Researchers from the G-protein-coupled receptor-based drug development research group at the Hospital del Mar Medical Research Institute (IMIM) have been able to verify, with a degree of precision never before achieved, how the process that triggers the response of neurones in the brain occurs. This is an essential mechanism for understanding how moods or even processes such as addictions are produced, and in which neurotransmitters, molecules that help transmit information between neurones through specialized receptors, the G protein-coupled receptors (GPCRs), play a vital role.
“Neurotransmission is one of the most crucial physiological processes, as its dysregulation can result in various neuropsychiatric disorders,” explains Dr. Jana Selent, principal author of the study, published in the journal Chemical Science, and coordinator of the research group that led the work. Very small changes in how information is transmitted by these molecules can trigger different reactions in the brain, some of which are linked to behavior, addictions and moods.
Possible new treatments for psychiatric illnesses
Researchers have analyzed how neurotransmitters connect to proteins in the cell membrane of neurones at the atomic level. They were able to determine which connections between the neurotransmitter and its receptor protein control how the cell will respond. They observed that evolution has naturally caused small changes in the regions where these connections occur, giving rise to different proteins capable of generating different cellular responses. This allows our body to regulate, in a very precise way, the response that the same neurotransmitter causes in the neurone and in the brain. With this information, the authors of the study were able to predict what would happen on each occasion by studying different types of proteins and modified neurotransmitters, checking their conclusions with cell experiments conducted in laboratories in Sweden and Canada.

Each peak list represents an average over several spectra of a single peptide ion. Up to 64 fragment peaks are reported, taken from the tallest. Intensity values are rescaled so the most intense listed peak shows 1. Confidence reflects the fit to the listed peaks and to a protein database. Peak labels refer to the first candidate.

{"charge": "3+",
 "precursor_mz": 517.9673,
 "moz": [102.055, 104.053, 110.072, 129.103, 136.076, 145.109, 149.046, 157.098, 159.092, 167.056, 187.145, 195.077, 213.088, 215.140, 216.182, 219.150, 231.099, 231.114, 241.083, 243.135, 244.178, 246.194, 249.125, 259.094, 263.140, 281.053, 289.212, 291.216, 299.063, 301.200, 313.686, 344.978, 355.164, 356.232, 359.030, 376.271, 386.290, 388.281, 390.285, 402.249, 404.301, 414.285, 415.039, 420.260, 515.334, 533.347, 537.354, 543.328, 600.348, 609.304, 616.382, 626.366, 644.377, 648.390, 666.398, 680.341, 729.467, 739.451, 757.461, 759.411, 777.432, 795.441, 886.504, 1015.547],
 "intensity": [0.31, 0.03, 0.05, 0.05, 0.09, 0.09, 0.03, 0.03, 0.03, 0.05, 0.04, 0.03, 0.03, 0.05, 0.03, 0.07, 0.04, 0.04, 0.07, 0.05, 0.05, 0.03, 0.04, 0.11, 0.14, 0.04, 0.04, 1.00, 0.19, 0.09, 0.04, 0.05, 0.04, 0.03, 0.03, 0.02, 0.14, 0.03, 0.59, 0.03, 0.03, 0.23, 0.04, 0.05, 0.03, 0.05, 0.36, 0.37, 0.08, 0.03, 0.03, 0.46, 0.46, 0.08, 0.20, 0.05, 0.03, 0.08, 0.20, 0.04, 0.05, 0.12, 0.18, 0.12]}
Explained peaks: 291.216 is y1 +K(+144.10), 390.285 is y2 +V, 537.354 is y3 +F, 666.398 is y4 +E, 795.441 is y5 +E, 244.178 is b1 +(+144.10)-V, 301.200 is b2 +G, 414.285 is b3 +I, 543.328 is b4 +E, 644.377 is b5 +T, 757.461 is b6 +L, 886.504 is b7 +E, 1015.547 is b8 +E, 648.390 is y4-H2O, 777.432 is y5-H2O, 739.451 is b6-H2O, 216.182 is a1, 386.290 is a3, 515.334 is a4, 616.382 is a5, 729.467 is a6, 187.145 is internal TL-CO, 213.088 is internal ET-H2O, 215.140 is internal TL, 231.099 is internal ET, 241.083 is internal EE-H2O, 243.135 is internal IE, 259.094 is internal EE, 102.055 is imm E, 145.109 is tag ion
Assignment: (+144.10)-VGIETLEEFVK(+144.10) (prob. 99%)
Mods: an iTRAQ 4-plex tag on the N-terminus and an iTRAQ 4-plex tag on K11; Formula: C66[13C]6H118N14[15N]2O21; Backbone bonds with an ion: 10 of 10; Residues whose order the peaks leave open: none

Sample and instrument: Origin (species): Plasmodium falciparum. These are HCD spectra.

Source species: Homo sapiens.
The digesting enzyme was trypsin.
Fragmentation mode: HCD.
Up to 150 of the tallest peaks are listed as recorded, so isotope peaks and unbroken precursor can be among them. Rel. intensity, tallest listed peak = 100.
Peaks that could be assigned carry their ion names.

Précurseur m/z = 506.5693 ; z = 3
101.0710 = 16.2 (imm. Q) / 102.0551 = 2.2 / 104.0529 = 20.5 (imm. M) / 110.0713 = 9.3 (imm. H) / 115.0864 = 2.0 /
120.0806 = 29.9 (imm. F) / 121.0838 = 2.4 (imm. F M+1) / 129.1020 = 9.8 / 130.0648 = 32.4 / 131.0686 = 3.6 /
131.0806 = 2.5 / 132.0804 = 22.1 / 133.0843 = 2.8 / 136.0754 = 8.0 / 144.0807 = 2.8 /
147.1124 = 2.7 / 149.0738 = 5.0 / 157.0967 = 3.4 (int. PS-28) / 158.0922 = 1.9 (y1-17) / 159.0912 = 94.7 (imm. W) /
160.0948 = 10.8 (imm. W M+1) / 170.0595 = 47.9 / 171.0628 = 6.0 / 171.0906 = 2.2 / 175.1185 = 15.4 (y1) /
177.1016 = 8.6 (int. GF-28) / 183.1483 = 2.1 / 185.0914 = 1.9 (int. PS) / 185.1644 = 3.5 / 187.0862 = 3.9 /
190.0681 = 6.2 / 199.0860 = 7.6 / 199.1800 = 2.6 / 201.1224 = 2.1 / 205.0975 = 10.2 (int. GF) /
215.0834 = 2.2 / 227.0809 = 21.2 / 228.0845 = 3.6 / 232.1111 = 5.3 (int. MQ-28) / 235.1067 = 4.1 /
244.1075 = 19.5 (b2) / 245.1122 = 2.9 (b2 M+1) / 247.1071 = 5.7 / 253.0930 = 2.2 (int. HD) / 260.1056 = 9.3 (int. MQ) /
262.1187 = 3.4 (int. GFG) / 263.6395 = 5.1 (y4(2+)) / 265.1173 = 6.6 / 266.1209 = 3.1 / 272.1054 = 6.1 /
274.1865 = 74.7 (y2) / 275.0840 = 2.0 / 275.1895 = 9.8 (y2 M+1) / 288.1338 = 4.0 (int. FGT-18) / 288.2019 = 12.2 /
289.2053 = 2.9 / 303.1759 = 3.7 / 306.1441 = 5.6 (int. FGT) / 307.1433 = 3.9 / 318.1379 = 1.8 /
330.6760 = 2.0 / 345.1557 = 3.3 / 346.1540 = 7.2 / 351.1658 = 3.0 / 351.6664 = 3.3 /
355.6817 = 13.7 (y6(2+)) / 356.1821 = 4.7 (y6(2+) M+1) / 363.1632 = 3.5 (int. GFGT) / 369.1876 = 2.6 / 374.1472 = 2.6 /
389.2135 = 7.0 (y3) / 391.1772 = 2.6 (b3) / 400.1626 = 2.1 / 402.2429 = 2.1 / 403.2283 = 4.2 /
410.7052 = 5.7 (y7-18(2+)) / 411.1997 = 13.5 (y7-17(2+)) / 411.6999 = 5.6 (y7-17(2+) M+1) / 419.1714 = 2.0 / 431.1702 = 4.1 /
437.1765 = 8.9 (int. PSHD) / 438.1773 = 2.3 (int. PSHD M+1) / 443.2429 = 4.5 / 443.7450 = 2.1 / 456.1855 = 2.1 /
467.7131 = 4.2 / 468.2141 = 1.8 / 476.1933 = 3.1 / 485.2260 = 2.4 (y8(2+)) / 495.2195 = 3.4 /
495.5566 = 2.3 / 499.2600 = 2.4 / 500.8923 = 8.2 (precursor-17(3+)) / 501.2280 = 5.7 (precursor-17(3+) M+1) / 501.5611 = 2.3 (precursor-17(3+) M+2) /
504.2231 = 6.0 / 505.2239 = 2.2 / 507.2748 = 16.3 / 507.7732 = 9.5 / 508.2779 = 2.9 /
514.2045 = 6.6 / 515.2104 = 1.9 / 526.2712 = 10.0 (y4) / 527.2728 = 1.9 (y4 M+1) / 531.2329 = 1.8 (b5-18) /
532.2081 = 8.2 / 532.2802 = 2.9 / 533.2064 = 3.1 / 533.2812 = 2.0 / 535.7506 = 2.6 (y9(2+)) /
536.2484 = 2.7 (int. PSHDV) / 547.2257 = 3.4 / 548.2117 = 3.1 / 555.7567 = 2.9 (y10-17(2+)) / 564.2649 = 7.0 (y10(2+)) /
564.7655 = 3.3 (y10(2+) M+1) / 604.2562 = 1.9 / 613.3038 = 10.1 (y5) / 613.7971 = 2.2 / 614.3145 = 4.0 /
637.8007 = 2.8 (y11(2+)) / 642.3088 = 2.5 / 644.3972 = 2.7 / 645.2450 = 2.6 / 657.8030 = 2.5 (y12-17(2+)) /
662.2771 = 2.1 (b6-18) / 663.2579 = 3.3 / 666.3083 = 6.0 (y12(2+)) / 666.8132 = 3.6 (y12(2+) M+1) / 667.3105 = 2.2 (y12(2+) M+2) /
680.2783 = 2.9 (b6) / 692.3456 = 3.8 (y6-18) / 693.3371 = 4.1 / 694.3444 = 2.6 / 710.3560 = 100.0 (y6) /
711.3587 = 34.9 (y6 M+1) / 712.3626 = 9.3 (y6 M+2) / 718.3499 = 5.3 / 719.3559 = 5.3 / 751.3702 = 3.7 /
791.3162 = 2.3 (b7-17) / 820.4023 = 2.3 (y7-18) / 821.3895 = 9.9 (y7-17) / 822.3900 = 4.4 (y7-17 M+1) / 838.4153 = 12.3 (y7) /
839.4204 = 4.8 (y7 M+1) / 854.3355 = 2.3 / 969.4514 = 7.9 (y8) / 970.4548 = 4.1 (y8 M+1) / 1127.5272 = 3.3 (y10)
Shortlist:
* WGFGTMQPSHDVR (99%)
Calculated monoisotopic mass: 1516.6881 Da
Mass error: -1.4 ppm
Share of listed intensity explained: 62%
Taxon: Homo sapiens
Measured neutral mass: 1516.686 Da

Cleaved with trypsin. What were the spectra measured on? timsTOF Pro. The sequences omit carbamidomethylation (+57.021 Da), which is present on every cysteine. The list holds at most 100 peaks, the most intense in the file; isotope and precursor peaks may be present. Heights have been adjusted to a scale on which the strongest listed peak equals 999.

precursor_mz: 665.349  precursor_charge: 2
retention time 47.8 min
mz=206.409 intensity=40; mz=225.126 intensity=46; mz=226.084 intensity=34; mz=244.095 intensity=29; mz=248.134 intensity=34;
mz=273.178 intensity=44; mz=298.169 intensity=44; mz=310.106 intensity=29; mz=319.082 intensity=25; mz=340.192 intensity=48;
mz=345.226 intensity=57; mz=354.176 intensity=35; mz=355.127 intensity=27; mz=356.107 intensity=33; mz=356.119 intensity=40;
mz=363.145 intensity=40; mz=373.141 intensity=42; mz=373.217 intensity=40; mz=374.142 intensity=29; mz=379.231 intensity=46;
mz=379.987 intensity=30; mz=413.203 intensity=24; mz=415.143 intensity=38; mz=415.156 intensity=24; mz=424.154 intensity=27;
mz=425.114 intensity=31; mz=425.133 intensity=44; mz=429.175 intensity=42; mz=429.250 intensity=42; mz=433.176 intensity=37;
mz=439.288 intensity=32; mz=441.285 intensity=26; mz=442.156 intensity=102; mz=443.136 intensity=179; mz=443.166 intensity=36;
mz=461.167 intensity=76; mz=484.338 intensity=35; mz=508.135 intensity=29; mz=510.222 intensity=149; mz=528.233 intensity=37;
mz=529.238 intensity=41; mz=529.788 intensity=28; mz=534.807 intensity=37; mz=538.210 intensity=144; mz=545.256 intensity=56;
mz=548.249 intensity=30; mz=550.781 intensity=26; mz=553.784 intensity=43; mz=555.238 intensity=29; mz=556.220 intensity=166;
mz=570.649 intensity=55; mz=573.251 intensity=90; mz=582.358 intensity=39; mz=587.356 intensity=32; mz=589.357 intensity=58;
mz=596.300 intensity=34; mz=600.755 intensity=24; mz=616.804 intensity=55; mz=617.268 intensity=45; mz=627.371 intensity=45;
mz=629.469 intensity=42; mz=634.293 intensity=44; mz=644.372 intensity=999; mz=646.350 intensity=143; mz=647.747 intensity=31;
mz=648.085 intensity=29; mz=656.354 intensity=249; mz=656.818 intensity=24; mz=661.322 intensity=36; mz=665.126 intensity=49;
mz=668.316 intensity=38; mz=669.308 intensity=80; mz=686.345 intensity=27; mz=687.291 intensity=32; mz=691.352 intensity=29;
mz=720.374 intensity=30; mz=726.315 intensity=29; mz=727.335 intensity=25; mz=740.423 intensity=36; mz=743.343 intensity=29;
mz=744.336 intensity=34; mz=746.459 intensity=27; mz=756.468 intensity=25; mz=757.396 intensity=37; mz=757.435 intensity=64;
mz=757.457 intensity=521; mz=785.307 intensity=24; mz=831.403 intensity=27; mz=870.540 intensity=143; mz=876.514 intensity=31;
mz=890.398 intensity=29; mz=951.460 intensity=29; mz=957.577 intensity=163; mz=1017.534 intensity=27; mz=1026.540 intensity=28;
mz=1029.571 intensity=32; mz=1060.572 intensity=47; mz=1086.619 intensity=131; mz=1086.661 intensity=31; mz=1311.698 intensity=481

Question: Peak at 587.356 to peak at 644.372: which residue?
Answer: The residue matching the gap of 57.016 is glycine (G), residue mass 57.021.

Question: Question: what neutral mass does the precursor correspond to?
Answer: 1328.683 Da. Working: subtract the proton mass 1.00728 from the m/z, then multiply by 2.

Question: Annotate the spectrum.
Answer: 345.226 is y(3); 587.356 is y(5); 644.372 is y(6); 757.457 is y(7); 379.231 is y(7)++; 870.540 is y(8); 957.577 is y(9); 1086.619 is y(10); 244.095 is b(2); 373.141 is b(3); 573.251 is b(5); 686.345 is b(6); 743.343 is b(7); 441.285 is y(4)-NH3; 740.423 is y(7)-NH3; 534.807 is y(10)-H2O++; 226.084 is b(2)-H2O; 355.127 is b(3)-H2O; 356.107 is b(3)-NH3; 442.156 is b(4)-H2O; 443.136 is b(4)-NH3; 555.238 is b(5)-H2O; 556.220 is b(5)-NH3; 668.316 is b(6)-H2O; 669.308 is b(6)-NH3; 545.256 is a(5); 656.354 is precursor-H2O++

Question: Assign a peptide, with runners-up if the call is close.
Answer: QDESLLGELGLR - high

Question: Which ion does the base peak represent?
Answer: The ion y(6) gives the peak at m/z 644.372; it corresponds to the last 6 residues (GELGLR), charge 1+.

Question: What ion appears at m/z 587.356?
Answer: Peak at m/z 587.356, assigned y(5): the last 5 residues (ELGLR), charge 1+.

In this way, the researchers were able to relate the small differences that receptors in these important regions may have to the neuronal response they generate when interacting with the same neurotransmitter. It also shows how modified neurotransmitters can control which regions of the protein they can bind to, to be able to cause a different neuronal response. This makes it possible to “design molecules that only bind to certain regions of the receptor and to specific types of receptors, which may allow the neuronal response to be changed,” explains Dr. Tomasz Stepniewski, first author of the study. This possibility is “particularly interesting in neuropsychiatric diseases like schizophrenia, certain addictions, and behavioral patterns, such as those that regulate appetite or mood,” he adds. The signaling pathways involved in each process must now be studied in order to develop the treatments, the molecules, for addressing these pathologies.